You are also working on a new cultural programme for Chess Club London – would you say programming and curation are two sides of the same coin, or fundamentally different?

They are so different. I really love working with Holly Hay to programme the events at Chess Club, it is such a lovely project. We think there is something so brilliant about learning nuggets of information and Holly and I set out that everything we did at Chess Club would result in absorbing tidbits that you could then relay at dinner to your friends. We do such different things there and meet so many amazing people. Last month we had an expert tea taster who travels the world to find the best tealeaves, and this month we have Clym Evernden coming to talk about his inspirations amongst so many other things.

 Isabella Blow: Fashion Galore! | Photos Chris Brooks/CLM


Isabella Blow: Fashion Galore! | Photos Chris Brooks/CLM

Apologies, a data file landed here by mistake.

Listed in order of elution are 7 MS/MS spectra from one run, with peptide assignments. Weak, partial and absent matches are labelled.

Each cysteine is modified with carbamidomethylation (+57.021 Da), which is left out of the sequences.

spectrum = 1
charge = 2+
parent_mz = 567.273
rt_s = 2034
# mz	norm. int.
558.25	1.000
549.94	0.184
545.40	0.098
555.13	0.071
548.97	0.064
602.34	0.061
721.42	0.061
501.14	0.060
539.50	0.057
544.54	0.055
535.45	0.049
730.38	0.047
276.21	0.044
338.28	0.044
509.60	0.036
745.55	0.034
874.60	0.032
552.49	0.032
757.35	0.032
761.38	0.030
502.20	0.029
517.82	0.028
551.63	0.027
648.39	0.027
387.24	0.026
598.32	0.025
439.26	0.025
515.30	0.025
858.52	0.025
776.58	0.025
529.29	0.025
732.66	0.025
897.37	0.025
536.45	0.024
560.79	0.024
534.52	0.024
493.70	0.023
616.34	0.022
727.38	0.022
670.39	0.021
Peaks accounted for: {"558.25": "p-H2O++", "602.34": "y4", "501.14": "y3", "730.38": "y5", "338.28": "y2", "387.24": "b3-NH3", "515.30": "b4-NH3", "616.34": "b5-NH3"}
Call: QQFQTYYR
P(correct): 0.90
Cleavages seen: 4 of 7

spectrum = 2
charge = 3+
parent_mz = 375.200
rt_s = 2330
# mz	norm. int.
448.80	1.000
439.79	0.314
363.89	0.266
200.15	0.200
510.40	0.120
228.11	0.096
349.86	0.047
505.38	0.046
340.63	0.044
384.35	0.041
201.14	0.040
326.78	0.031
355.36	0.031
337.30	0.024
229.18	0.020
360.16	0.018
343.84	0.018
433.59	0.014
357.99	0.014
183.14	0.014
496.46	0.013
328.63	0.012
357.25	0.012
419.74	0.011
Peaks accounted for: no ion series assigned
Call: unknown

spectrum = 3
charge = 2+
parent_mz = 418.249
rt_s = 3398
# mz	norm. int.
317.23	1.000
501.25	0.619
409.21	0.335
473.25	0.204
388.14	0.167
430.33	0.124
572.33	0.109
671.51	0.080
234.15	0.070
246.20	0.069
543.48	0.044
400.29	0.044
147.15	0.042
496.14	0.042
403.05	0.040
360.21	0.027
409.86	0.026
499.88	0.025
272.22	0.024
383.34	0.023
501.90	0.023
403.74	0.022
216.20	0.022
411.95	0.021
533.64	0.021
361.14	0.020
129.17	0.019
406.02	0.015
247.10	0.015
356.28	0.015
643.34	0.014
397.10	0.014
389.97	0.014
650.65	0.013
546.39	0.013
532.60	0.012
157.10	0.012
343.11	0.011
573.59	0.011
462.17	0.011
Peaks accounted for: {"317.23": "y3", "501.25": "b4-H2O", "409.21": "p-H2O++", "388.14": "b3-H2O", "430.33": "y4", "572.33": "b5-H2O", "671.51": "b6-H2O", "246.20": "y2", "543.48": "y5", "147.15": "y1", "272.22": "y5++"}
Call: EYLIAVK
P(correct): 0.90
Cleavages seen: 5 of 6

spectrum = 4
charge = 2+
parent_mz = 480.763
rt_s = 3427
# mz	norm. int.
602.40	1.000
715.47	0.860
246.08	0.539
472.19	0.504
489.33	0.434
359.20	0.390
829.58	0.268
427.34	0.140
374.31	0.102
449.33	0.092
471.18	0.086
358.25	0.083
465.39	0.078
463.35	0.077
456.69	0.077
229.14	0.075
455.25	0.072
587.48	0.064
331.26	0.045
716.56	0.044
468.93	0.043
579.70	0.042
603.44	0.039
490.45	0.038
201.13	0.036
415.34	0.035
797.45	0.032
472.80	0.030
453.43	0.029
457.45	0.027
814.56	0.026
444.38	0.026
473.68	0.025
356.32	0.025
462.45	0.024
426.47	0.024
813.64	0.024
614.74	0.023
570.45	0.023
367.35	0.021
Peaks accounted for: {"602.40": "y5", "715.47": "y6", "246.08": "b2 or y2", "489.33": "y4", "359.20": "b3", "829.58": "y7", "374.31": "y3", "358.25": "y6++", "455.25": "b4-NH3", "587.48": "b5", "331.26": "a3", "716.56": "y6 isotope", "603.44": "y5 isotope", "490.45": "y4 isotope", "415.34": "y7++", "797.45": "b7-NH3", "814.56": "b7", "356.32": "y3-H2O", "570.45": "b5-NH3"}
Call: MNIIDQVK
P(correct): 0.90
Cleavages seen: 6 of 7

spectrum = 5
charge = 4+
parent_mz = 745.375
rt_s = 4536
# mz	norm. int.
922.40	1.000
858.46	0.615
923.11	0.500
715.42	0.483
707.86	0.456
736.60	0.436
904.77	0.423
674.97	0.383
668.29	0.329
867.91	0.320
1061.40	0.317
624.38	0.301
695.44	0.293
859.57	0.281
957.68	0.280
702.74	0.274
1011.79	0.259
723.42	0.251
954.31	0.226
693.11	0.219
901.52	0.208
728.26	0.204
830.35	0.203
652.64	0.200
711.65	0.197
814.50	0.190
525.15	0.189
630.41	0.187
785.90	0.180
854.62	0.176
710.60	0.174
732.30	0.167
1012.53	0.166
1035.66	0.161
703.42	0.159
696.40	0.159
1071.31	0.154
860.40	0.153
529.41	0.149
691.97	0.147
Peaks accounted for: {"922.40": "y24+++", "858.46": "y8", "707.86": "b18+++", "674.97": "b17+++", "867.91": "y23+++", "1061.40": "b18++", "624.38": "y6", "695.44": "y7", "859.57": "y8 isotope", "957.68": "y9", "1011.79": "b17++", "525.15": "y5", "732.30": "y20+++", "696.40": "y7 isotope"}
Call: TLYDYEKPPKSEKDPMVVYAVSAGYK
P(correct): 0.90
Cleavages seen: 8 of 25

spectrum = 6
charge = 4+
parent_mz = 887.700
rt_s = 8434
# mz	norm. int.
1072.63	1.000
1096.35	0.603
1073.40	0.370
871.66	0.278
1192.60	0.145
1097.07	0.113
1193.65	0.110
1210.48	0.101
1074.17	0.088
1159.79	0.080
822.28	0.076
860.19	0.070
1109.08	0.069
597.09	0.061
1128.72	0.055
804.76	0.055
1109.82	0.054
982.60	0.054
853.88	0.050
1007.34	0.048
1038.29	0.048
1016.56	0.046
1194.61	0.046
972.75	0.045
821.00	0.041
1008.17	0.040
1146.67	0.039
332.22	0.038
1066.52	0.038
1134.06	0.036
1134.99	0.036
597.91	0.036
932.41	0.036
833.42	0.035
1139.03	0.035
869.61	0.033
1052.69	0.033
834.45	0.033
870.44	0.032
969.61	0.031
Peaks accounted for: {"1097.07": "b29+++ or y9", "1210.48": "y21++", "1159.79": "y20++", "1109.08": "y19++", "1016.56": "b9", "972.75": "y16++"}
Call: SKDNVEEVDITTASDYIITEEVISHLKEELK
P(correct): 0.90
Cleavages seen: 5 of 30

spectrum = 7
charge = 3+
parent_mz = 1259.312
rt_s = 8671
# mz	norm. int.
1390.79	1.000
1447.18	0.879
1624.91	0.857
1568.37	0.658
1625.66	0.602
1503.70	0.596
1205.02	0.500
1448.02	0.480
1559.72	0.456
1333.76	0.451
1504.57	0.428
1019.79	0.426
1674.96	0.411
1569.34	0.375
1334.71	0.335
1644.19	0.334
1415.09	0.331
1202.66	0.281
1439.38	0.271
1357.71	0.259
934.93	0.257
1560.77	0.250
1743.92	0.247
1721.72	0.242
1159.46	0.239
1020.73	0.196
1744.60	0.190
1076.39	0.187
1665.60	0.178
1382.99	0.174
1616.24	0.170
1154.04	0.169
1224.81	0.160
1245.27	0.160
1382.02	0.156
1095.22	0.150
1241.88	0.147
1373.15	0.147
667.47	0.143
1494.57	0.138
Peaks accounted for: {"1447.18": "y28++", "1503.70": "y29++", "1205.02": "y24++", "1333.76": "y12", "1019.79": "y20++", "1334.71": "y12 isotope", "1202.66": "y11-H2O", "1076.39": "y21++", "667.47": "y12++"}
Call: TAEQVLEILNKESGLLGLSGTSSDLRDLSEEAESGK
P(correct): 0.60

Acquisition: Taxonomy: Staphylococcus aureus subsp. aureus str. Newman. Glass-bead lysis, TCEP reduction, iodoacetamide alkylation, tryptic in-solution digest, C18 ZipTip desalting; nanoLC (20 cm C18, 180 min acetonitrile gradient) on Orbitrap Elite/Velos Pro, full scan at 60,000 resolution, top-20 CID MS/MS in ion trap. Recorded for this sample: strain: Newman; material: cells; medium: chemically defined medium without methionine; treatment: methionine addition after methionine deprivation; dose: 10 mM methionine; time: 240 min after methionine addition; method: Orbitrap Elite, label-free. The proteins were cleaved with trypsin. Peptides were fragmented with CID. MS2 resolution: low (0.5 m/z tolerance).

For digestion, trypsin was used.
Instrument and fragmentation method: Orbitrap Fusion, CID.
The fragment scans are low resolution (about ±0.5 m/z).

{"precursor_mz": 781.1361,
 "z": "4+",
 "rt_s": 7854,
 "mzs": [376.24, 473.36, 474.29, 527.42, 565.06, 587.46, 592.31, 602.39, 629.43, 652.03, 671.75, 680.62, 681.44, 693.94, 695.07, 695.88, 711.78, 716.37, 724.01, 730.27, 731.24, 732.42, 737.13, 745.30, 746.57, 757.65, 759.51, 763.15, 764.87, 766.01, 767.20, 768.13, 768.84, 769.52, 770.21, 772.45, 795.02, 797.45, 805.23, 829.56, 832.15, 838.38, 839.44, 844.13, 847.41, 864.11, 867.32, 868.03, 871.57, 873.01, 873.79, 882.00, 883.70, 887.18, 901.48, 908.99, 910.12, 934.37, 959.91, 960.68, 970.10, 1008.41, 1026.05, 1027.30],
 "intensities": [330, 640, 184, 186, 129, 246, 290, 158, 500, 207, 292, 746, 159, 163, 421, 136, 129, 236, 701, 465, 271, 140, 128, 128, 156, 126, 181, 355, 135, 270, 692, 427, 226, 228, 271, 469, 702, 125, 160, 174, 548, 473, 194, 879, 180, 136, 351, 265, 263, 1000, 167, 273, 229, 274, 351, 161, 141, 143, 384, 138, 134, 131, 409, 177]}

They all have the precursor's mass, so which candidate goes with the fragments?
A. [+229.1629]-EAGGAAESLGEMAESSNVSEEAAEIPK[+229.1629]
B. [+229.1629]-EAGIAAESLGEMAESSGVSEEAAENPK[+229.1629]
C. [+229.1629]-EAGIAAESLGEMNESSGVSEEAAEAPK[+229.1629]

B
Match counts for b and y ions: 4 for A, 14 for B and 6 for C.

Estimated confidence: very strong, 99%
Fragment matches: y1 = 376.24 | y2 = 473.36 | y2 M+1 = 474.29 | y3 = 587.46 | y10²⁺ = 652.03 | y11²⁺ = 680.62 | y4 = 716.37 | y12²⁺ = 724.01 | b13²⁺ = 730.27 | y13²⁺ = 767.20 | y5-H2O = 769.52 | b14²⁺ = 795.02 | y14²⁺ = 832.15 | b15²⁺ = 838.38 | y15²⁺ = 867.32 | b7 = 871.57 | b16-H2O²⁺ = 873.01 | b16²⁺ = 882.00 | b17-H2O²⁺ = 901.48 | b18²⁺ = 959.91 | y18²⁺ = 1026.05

Exhibits are most often worlds built for the public – what do you think is valuable about working on an experience for a more private sphere?

It is to nice to build a rapport with people who come frequently to the events at Chess Club. Also we have figured out what people like coming to, and can incorporate their feedback. It is much more organic than mounting a temporary exhibition which is on and then dismantled with no opportunity to change anything. It would be really interesting to do an exhibition that morphed with the times and opinions, I wonder how you could make that work?